While we now have the ability to increase the size of a chunk via a slider, this is not actually level of detail. Level of detail means we cover a fixed physical chunk size with a variable amount of points. To facilitate a fixed size, create a new constant in our metrics, call it Scale. This scale represents the physical size. So if we have a scale of 20, our mesh always spans 20 meters, regardless of the amount of points along a dimension (represented by the chunk size in our case).
We now have to pass this variable to our MarchingShader in the chunk script.
Similarly, add a _Scale function to the MetricsCompute.compute.
All that is left to do is to scale down (or up) our points when adding them to a triangle inside the MarchingCubesCompute.
The formula is as follows:
In the first step we take an unscaledPoint and scale it into the range of [0, 1] by dividing the unscaled point by the ChunkSize - 1 (note: Our points range from 0 to ChunkSize - 1, not from 1 to ChunkSize).
We then scale this [0, 1] range to a [0, Scale] range by multiplying with the Scale variable.
While the marching cubes is now scaled, the noise is not.
The formula can be reused in the NoiseCompute as well.
Note that it is not the id that should be scaled, just like with the triangles we first apply all variables like we did before and only once that is done we scale the point.
Both the noise and mesh are scaled appropriatly to fill a fixed size using a variable amount of points. However there is one problem with the way we generate noise. Take a close look at the video above and then at this line of the noise compute.
You might notice that when the LOD increases, so does the ground level. This is because the ChunkSize variable increases.
Assume we have a GroundPercent of 0.5. This means that our ground level at LOD 0 (ChunkSize = 8) is equal to 4. When we use LOD 4 (ChunkSize = 40), the ground level is equal to 20. When in a later tutorial we want to implement an infinite terrain system, we of course want the chunks to match up and so the noise requires a stable ground level.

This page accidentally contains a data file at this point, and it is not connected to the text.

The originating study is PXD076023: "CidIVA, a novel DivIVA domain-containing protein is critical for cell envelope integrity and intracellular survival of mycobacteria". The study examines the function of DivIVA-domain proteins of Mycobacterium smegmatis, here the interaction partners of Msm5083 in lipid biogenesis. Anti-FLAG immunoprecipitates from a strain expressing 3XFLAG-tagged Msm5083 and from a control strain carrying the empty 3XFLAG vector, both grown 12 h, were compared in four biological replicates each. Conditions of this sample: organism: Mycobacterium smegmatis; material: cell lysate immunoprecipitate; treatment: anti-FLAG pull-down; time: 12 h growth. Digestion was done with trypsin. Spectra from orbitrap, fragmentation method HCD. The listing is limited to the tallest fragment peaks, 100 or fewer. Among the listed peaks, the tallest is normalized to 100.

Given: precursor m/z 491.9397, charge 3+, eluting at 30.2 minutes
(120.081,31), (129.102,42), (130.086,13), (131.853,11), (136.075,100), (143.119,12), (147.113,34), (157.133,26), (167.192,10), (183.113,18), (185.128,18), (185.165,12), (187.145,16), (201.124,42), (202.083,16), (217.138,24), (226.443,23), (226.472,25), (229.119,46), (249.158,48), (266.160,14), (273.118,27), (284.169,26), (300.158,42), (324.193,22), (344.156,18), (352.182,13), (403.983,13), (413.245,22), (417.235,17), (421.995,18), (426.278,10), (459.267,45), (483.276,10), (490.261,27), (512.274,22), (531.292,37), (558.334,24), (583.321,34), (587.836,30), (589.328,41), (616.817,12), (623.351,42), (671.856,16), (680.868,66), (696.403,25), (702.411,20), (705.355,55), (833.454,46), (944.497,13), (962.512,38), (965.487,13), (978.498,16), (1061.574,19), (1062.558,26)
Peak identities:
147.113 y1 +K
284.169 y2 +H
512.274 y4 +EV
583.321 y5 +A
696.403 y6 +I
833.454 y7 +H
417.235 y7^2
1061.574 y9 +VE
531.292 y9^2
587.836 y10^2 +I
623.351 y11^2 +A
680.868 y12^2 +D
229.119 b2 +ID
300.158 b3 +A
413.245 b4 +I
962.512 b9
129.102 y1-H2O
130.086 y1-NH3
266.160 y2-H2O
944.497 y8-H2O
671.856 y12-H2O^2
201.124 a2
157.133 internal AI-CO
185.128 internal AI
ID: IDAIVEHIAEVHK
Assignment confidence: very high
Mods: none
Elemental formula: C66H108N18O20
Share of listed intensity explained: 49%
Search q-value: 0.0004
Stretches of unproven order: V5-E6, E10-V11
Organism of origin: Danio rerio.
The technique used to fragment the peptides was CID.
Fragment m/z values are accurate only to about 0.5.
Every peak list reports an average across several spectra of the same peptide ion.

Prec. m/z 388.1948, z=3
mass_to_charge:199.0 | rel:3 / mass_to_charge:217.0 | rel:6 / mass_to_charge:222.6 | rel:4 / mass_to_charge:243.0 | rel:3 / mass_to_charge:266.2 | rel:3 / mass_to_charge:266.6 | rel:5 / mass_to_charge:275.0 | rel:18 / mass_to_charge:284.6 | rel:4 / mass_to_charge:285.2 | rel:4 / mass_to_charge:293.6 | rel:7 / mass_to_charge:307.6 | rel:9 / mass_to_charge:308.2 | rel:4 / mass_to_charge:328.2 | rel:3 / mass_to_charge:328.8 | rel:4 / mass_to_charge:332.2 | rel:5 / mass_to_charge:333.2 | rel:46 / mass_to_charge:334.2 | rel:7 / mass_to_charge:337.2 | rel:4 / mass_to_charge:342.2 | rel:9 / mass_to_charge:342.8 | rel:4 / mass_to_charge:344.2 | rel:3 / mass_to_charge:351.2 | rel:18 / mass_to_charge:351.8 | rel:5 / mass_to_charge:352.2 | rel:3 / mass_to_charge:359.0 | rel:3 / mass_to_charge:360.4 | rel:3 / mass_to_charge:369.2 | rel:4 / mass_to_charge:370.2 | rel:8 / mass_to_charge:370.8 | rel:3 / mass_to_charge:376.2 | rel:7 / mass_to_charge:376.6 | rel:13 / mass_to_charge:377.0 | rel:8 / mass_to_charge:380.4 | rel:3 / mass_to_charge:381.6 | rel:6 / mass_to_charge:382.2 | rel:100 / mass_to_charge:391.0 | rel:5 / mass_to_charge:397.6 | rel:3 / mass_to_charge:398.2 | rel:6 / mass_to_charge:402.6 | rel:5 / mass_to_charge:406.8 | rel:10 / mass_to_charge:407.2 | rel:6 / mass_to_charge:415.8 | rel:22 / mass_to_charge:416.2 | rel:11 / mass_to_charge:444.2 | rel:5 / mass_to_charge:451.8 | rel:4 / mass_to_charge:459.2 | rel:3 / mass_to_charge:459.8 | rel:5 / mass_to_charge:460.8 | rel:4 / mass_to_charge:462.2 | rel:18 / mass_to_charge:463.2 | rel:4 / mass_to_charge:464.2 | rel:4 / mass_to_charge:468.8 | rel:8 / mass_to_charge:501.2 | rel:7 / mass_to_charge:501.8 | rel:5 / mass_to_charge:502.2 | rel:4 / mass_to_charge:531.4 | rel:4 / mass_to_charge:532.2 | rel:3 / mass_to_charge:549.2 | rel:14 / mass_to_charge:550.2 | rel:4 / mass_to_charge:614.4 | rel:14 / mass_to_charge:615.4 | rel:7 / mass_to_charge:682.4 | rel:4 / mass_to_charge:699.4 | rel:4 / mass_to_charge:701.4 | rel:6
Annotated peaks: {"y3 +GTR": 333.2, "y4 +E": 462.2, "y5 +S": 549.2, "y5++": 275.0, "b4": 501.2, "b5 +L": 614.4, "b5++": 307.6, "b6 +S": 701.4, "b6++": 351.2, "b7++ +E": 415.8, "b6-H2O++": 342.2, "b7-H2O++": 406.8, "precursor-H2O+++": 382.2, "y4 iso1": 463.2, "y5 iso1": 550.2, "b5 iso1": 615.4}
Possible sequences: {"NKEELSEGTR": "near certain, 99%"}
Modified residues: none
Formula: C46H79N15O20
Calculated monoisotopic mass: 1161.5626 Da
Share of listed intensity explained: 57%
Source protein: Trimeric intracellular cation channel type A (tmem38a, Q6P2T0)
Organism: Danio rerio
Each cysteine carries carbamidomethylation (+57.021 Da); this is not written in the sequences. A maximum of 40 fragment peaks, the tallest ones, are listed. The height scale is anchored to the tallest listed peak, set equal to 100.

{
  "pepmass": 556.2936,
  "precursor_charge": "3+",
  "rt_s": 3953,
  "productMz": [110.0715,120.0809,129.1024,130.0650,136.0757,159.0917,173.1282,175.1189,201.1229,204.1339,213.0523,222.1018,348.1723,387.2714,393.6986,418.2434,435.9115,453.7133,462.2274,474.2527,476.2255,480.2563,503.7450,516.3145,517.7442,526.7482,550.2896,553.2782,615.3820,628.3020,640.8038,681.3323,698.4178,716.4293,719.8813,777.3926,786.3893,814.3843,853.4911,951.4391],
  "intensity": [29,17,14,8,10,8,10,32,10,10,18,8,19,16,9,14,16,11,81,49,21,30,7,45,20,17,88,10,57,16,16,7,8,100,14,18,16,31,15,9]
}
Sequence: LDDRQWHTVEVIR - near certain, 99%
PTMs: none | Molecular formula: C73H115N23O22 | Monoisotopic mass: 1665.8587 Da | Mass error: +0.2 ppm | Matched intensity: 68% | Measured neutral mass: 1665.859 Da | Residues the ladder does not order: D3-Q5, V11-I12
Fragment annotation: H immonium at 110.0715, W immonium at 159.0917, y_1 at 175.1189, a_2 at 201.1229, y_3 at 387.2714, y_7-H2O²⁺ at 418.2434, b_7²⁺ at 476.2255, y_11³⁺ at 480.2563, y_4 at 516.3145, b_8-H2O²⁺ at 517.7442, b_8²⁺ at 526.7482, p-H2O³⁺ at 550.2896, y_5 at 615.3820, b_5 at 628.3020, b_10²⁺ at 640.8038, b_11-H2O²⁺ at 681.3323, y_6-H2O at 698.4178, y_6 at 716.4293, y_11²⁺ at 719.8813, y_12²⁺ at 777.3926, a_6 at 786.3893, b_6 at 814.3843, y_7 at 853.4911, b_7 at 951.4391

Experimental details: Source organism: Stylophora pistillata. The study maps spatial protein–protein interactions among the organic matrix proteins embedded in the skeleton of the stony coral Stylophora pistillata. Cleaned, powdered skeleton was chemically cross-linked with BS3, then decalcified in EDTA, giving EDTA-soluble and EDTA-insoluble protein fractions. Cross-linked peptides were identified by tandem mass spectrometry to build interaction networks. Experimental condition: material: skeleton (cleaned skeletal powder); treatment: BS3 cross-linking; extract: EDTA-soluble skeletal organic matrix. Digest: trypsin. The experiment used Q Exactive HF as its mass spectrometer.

The fix is simple, the ground level should not be relative to the chunk size.
Then in the noise compute.
For ease, I decided on using a ground level relative to the scale. This can of course can be relative to any value or not relative to anything at all.
At this point when painting our terrain, we can get some unexpected behaviours, this is because we dit not yet down- or upscale any positions in the painting process.
Note: Currently I will not be going into painting a chunk and keeping track of its changes in other LOD’s, this will be covered later when we start working with multiple chunks.
Before using the formula
We need to make sure that one of the variables of the formula is a float, otherwise we will not be able to get floating point numbers. I decided on casting the id to a float3.
Note: In the March method this float3 value is achieved by the call to the interp method.
That concludes the level of detail system for this tutorial.
2. Possible problems
While at this point you should have a working LOD system, there seems to exist a bug in the Unity engine that makes it so that the NoiseCompute and the MarchingCompute seem unable to find the _Scale variable defined in the MetricsCompute.
There can be two solutions:
1) You made a typo somewhere in the shader and the problem is not actually related to the _Scale.
2) Try removing the line(s) with the _Scale variable and putting it back afterwards.